“I believe that Houston has all the ingredients to deal with the energy transition successfully,” she added. “It has the talent. It has infrastructure. It has the capital and all the stakeholders that really believe in the energy transition, is all about putting them together. So how do we put this together create connectivity? Well, you need spaces.”

At what cost?

David Baldwin, SCF Partners
David Baldwin, co-president of SCF Partners (Source: SCF Partners)

David Baldwin, co-president of SCF Partners who also participated on the panel on Dec. 8, described the energy transition as a “rich environment” in which to invest, saying that Houston was possibly next on the list of places to invest behind Asia and the Middle East.

“I think Calgary's next tremendous entrepreneurial culture there of support network for the energy industry, real oddly, and a need because of such a big driver of their economy,” Baldwin said. “They're going to figure out solutions to the energy transition and it's going to be a fabulous place to invest.”

Garaizar and Leebron both addressed their companies’ “creative” capital needs, with Leebron stating that conducting—and funding—further environmental and technological research will be a critical determinant to separate Houston from competing areas in the energy market.

“It's not very expensive to discuss energy policy. It's not that expensive to do energy policy research. It's tremendously expensive to do fundamental research and nanoscience and nanotechnology and materials,” Leebron said. “We had a recent, a hundred million dollar grant from a low call from a Texas foundation for the Welch foundation and materials and a lot of that will be focused on energy. But if you look at our mix of funding, it's a mix of philanthropic.”

“Even with generous research grants, research is a money-losing proposition at the end of the day, if we don't support that research and educational endeavor, then whether we're Houston or anywhere, we're not going to be competitive,” he continued. “But I will say about Houston, the support for the educational endeavor and Houston has really been tremendous.”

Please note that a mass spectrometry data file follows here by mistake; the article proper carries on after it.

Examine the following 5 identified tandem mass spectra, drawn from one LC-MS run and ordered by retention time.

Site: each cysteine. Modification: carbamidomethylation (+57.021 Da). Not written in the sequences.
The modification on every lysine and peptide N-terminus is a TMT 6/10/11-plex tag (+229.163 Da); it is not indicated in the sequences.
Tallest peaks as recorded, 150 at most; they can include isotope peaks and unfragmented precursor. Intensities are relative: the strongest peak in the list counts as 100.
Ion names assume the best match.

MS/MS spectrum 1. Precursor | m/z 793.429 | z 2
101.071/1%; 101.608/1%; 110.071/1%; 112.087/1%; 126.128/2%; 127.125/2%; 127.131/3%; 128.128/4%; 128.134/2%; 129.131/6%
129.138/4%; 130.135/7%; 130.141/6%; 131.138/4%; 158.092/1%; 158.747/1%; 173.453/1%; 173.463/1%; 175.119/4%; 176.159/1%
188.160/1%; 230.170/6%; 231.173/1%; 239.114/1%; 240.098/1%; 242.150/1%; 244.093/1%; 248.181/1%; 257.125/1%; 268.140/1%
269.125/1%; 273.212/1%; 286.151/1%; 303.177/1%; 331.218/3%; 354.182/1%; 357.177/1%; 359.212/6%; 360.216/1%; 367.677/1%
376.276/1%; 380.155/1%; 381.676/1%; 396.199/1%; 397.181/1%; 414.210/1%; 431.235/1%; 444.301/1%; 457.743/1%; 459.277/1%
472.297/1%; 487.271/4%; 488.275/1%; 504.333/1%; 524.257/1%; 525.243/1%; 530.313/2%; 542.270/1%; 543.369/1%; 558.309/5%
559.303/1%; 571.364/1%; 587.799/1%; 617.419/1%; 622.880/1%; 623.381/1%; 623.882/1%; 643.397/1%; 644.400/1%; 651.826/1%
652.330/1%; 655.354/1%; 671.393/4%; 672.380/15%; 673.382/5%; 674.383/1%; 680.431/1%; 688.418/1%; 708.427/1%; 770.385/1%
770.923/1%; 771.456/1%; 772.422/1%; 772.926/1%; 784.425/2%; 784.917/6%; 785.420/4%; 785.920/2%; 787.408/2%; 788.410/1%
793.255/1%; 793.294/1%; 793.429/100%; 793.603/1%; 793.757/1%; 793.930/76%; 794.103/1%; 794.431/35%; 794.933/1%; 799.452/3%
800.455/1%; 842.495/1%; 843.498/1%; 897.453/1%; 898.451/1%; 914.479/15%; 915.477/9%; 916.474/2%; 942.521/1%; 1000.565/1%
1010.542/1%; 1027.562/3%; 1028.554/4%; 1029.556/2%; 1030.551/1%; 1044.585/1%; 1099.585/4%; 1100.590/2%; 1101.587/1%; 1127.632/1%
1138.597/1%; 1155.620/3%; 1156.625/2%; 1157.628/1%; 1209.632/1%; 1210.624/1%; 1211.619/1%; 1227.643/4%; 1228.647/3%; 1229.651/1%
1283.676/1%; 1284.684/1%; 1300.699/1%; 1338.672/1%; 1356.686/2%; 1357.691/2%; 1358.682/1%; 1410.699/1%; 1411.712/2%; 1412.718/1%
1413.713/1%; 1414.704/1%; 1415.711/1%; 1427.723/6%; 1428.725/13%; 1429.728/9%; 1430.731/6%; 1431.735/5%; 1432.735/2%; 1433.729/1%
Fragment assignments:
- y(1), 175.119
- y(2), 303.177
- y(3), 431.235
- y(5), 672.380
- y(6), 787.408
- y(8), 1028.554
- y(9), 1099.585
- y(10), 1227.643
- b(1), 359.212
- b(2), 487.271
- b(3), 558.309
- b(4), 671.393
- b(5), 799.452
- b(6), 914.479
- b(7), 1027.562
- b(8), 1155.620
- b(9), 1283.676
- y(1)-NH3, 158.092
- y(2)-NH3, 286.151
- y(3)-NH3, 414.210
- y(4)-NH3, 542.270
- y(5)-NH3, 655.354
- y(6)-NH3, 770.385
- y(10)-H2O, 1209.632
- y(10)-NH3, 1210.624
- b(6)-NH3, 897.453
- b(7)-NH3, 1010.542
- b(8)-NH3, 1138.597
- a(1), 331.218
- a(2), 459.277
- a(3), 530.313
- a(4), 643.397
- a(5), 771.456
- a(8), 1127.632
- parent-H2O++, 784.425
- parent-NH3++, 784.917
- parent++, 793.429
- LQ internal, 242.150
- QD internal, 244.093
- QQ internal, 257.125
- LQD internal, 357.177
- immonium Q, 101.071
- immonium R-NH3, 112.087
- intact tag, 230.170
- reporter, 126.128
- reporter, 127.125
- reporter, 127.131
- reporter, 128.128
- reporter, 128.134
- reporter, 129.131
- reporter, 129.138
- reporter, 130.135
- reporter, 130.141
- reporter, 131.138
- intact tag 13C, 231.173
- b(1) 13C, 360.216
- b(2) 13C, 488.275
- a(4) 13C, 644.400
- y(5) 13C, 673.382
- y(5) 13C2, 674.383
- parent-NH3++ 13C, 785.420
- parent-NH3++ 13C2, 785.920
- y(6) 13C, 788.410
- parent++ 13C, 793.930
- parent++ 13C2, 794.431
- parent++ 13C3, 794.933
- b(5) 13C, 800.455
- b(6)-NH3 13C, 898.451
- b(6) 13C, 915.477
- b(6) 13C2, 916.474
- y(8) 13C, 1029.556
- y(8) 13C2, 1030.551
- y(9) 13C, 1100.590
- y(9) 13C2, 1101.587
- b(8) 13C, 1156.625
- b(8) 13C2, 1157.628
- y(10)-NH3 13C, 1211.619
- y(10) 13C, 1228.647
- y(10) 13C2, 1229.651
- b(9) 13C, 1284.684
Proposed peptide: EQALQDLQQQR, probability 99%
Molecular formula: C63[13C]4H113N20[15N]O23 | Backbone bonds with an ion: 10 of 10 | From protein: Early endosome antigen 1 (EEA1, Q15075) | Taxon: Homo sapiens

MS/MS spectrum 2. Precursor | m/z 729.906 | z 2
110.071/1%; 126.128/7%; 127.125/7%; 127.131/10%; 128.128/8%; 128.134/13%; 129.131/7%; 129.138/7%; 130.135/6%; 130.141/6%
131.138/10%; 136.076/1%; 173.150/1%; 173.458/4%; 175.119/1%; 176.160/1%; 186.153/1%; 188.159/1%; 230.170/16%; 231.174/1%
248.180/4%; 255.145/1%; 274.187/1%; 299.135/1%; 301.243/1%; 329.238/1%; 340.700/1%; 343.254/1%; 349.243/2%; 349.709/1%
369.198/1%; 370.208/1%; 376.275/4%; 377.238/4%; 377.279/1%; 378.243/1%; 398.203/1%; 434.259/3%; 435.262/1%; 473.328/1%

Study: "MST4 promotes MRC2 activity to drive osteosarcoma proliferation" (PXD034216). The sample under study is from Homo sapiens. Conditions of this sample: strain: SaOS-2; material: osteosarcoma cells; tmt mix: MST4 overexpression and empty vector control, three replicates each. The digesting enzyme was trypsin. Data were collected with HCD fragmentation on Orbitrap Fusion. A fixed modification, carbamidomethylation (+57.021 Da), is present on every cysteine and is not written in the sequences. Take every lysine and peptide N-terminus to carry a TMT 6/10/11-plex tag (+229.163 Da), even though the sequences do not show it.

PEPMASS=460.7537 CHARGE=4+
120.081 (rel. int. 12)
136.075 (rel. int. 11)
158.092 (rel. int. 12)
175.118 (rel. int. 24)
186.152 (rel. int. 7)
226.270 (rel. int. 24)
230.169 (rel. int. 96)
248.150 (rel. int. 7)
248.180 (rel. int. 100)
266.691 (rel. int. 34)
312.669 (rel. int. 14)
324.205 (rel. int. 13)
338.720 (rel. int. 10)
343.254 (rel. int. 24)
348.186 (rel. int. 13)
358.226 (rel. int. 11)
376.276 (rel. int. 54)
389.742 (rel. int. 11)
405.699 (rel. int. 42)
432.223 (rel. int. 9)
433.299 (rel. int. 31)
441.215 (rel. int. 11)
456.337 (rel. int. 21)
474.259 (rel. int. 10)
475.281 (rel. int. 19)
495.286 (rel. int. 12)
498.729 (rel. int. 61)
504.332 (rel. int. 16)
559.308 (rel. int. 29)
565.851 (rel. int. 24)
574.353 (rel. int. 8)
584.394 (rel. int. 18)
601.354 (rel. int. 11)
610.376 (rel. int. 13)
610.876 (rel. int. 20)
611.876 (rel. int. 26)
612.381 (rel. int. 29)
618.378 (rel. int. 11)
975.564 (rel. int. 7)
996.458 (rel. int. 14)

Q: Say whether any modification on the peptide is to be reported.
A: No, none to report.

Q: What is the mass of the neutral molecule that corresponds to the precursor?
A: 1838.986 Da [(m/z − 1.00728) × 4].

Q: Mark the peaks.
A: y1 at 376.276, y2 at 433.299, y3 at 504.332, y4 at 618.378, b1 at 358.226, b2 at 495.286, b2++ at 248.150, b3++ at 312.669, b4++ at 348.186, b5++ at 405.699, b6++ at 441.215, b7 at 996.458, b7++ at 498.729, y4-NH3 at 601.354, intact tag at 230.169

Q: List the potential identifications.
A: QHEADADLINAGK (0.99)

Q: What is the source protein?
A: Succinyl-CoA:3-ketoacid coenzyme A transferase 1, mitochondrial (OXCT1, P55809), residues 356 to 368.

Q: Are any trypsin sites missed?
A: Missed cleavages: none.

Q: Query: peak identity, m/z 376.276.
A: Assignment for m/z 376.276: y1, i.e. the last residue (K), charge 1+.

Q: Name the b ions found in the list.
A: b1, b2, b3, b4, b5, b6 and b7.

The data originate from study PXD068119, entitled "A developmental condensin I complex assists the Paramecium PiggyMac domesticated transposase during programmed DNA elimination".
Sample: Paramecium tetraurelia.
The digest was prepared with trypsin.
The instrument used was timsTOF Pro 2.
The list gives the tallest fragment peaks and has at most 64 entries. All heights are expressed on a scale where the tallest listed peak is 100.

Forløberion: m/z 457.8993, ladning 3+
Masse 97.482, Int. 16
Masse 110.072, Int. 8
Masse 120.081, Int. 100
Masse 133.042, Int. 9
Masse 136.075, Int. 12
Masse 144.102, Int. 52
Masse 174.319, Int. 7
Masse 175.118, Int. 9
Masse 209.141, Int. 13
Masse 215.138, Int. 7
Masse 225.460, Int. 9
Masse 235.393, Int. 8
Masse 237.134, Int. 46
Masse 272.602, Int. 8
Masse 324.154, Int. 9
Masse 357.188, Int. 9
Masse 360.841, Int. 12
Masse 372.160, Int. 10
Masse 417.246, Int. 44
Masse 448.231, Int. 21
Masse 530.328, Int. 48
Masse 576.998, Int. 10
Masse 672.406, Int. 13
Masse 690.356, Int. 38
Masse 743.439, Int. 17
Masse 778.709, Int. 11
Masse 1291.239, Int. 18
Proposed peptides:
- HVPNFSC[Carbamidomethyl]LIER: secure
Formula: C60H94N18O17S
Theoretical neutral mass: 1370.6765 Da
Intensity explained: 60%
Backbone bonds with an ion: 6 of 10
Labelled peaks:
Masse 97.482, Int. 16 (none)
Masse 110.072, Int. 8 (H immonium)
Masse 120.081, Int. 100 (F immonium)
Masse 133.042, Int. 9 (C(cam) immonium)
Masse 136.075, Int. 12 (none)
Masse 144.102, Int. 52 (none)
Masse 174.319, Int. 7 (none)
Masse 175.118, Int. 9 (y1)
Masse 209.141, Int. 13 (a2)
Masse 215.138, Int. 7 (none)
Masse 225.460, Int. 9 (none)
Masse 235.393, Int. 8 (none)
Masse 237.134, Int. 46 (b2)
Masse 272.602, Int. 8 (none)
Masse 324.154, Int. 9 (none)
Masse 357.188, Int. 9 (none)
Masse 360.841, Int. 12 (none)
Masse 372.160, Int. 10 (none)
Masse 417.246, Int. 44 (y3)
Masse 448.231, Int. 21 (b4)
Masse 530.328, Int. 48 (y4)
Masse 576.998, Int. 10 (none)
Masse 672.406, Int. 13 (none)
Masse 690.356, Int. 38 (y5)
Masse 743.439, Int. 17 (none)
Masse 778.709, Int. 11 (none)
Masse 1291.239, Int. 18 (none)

While it’s no secret that the energy transition is a costly endeavor, Baldwin is confident that those in charge will be able to secure the necessary resources and accomplish Houston’s energy capital goals.

“We're probably 5% into what really needs to happen, but the ingredients are here in Houston to make it work,” Baldwin said. “And hopefully our capital can be the fourth element of that as you put the other phases in place for success for our community, but for a world to make this energy transition.”

Wave of growth

Moving into 2022, Baldwin predicts further growth in the energy industry in terms of adding new jobs and developing companies.

“I often compare where the energy industry today is similar to where the tech industry was in 2000 is there's this metric rise that took place in the tech industry,” Baldwin said. “I think of that Chevron and Exxon and AADE and Dow Chemical, those are companies that are struggling now to make that transition, but those are strong, healthy, critical companies that are going to be the backbone of the energy future for another several decades. But equally, if we're all doing our job right, creating the right ecosystem for new companies to develop, there's going to be an equal number of giant companies like Tesla today, or like Amazon, that were started in that time period that were inspired by the opportunity.”

Ultimately, the panelists agreed that to fully embrace the energy transition, green energy businesses shouldn’t be considered separate from the existing oil and gas culture in Houston but rather as an embedded and important aspect of it.

“From me, success is net job creation. We are now losing jobs to the oil and gas, and I really believe that Houston not only can incorporate those jobs with the energy transition, it can generate many more,” Garaizar said. “And that can become like maybe a third wave of growth for the city of Houston, of course, innovation generation.”